In 2005, the GST/HST public service body rebate for hospitals was expanded to include qualifying charities and non-profit organizations that provide health care services similar to those traditionally performed in hospitals, in certain instances. One of the conditions of the expanded hospital rebate is that a charity or non-profit organization deliver the health care service with the active involvement of, or on the recommendation of, a physician, or if in a geographically remote community, with the active involvement of a nurse practitioner.
The budget proposes to amend the GST/HST eligibility rules for the expanded hospital rebate to recognize the increasing role of nurse practitioners in delivering health care services, regardless of location. As such, the rebate entitlement will no longer distinguish between health care services rendered by a physician and those provided by a nurse practitioner.
This measure will apply to claim periods that end after April 7, 2022, for tax paid or payable after that date.
An assignment sale in respect of residential housing is a transaction in which a purchaser (an assignor), who has entered into an agreement of purchase and sale with a builder of a new home, assigns the agreement, including all related rights and obligations, to another person (an assignee). The GST/HST treatment of assignment sales has been inconsistent.
The budget proposes to amend the Excise Tax Act to eliminate this uncertainty by making all assignment sales of newly constructed or substantially renovated residential housing taxable. To eliminate an element of double taxation, proposed changes would result in the amount attributable to a deposit to be excluded from the consideration of the assignment sale subject to GST/HST. As is currently the case, the assignor would generally continue to be responsible to charge, collect and remit any applicable GST/HST. Because the GST/HST new housing rebates are determined by the total consideration payable for a new home, including consideration for a taxable supply of an assignment, these changes may affect the amount of GST/HST new housing rebates available to the purchaser.
The change would apply in respect of any assignment entered into on or after the day that is one month after April 7, 2022.
The budget proposes refinements to the proposed excise duty taxation framework for vaping products, including a federal excise duty rate of $1 per 2 ml, or fraction thereof, on the first 10 ml of vaping substance, and $1 per 10 ml, or fraction thereof, for volumes beyond that. If a province or territory were to choose to participate in a coordinated vaping taxation regime administered by the federal government, the combined duty rates would be doubled in respect of dutiable vaping products intended for sale in that participating jurisdiction.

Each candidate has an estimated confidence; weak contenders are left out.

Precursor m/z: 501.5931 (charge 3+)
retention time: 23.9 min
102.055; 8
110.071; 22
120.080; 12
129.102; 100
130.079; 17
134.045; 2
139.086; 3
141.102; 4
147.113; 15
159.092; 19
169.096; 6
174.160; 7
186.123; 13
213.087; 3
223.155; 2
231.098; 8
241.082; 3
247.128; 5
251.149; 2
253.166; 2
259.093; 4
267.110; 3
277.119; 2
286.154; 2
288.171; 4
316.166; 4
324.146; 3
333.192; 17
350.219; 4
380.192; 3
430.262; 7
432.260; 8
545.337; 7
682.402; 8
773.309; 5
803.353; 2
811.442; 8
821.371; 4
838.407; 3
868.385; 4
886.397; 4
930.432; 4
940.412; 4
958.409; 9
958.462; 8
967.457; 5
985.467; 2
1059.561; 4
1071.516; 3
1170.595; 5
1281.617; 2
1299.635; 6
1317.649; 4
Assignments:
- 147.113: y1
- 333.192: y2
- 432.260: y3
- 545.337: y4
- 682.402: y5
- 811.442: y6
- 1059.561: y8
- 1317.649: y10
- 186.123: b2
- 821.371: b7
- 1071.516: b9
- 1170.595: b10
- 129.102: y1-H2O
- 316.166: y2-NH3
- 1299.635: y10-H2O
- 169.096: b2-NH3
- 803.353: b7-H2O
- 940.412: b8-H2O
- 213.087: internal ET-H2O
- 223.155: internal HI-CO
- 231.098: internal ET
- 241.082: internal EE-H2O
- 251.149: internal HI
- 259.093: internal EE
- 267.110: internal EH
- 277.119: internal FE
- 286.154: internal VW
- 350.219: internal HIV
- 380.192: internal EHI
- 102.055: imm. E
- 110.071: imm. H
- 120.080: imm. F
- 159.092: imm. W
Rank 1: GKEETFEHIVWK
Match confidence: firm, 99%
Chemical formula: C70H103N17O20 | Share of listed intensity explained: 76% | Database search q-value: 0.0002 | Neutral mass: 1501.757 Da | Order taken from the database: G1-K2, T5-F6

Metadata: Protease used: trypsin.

The budget also proposes to allow the duty-free importation of up to twelve unstamped vaping products of less than 10 ml each (or a combination of products of 10 ml or more when the total volume is below 120 ml), for personal use, for travellers returning to Canada after absences of 48 hours or more.
The proposed federal excise duty framework for vaping products would come into force on October 1, 2022. It is also proposed that retailers may continue to sell, until January 1, 2023, unstamped products that are in inventory as of October 1, 2022.
The budget proposes to allow certain licensed cannabis producers to remit excise duties on a quarterly, rather than monthly basis, starting from the quarter that began on April 1, 2022. This option would only be available in respect of a fiscal quarter, beginning on or after April 1, 2022, of a licensee that was required to remit less than a total of $1 million in excise duties during the four fiscal quarters immediately preceding that fiscal quarter.
To address inventory management issues and inefficiencies in the supply chain for the cannabis industry, the budget proposes to allow the CRA to approve certain contract-for-service arrangements between two licensed cannabis producers. These approved arrangements would permit, as the case may be, two licensed producers to: